Unlike some LLCs, which may be double-taxed by the IRS, LLPs are treated as partnerships and offer ‘pass through taxation. This means that partners in the LLP are only taxed once on their personal income taxes. Another big advantage of forming an LLP is that partners are protected from one another, in that they’re not liable for the other’s mistakes. If one partner behaves badly and the LLP gets sued, the other partner can’t be held personally responsible for their actions.
What are the disadvantages of a LLP?
This business entity is not available to everyone, and is restricted to licensed professionals only in many states. Other concerns include the following:
- It’s not possible for an LLP to file taxes in an S corporation category.
- Tax and business-related filing are more challenging than that of an LLC.
- There must be a managing partner for an LLP. And other partners are required to assist in the business operations.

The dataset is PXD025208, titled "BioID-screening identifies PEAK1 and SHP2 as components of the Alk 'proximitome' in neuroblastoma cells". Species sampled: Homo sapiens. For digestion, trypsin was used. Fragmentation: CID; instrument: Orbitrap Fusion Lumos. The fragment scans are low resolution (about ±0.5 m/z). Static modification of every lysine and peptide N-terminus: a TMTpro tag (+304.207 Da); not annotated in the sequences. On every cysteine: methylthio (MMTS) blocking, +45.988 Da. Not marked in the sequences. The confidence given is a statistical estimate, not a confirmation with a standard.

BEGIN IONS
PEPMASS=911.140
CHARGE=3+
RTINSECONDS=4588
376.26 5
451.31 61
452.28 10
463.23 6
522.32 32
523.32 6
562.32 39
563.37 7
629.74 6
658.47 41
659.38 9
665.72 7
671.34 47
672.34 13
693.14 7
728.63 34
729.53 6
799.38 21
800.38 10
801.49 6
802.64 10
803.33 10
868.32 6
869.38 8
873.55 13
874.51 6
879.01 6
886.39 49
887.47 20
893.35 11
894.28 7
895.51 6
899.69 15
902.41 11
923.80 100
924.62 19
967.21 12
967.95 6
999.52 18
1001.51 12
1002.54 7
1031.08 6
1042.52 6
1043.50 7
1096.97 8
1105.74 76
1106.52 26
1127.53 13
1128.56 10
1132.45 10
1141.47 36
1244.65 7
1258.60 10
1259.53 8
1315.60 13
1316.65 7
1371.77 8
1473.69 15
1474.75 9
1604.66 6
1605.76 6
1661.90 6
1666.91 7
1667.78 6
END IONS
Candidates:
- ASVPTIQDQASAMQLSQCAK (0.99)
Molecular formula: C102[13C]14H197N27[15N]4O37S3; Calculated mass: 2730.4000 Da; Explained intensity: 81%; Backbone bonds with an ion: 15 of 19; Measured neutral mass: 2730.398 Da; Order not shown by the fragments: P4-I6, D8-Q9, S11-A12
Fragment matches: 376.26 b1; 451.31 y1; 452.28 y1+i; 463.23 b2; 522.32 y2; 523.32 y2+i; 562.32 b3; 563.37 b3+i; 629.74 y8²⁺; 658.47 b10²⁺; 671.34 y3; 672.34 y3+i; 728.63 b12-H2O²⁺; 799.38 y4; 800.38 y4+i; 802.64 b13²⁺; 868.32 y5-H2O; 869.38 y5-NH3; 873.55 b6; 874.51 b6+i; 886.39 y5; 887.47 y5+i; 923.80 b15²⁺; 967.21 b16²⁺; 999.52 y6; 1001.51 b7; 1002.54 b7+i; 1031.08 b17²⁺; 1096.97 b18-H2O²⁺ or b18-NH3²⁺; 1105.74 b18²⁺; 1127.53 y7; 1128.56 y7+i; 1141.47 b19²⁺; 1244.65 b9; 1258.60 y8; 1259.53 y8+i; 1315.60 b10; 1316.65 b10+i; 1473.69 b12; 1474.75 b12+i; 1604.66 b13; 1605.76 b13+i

The business structure you choose should take into consideration your industry, budget, assets, and business goals. Consider consulting a tax professional to see which structure is the best bet for your business.
Frequently asked questions
A husband and wife can act as LLP partners. However, a special tax liability agreement must be set up to reduce family tax liability. If spouses share in the profits and losses of their business, this is called being a partner. Even without a formal partnership agreement, their involvement in the business is still considered a partnership. If they have income or loss from a business, the couple should report the loss on Form 1065 instead of Schedule C (Form 1040). On the other hand, the couple is not required to submit their joint business as a partnership by turning in a qualified joint venture election.